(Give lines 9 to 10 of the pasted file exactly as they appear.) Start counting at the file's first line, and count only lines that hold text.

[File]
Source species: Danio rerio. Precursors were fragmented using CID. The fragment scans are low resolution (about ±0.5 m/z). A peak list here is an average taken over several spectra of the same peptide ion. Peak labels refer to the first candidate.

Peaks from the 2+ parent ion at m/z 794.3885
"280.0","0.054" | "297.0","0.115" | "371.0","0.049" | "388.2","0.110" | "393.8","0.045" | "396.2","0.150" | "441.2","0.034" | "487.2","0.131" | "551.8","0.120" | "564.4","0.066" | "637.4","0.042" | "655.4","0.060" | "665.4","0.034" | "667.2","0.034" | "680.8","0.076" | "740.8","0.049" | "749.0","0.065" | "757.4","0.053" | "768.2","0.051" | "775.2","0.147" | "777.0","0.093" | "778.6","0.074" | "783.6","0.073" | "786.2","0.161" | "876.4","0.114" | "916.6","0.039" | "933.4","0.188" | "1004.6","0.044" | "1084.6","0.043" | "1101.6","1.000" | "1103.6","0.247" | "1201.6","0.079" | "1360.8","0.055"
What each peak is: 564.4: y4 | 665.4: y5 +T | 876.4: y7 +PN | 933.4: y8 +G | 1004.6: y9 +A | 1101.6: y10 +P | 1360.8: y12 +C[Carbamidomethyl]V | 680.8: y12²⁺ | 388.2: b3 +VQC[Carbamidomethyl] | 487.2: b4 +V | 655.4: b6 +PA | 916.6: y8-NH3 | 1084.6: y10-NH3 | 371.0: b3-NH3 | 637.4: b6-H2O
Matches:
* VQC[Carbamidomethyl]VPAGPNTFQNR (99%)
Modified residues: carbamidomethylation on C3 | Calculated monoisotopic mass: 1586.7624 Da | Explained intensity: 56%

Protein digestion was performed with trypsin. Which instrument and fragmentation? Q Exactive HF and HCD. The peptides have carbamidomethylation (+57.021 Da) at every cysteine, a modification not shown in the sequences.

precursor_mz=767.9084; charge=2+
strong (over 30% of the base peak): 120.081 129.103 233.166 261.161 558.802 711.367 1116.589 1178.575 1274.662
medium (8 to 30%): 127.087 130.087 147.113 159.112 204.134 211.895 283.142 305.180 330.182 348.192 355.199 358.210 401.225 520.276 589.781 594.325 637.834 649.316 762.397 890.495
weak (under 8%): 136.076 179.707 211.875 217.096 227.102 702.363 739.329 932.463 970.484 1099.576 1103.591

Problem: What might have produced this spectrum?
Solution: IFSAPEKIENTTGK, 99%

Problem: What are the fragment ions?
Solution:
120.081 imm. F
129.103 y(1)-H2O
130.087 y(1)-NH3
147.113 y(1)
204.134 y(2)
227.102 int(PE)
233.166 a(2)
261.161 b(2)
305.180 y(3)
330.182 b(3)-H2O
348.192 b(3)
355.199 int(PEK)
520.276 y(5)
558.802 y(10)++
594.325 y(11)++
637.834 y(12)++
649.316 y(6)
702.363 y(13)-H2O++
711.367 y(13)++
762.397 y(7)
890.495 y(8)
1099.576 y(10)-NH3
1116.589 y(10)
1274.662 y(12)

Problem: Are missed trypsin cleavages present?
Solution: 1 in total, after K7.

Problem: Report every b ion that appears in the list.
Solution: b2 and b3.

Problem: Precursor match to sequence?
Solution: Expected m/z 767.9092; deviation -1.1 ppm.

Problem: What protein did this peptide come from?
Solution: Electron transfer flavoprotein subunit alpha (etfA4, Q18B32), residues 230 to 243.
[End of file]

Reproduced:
precursor_mz=767.9084; charge=2+
strong (over 30% of the base peak): 120.081 129.103 233.166 261.161 558.802 711.367 1116.589 1178.575 1274.662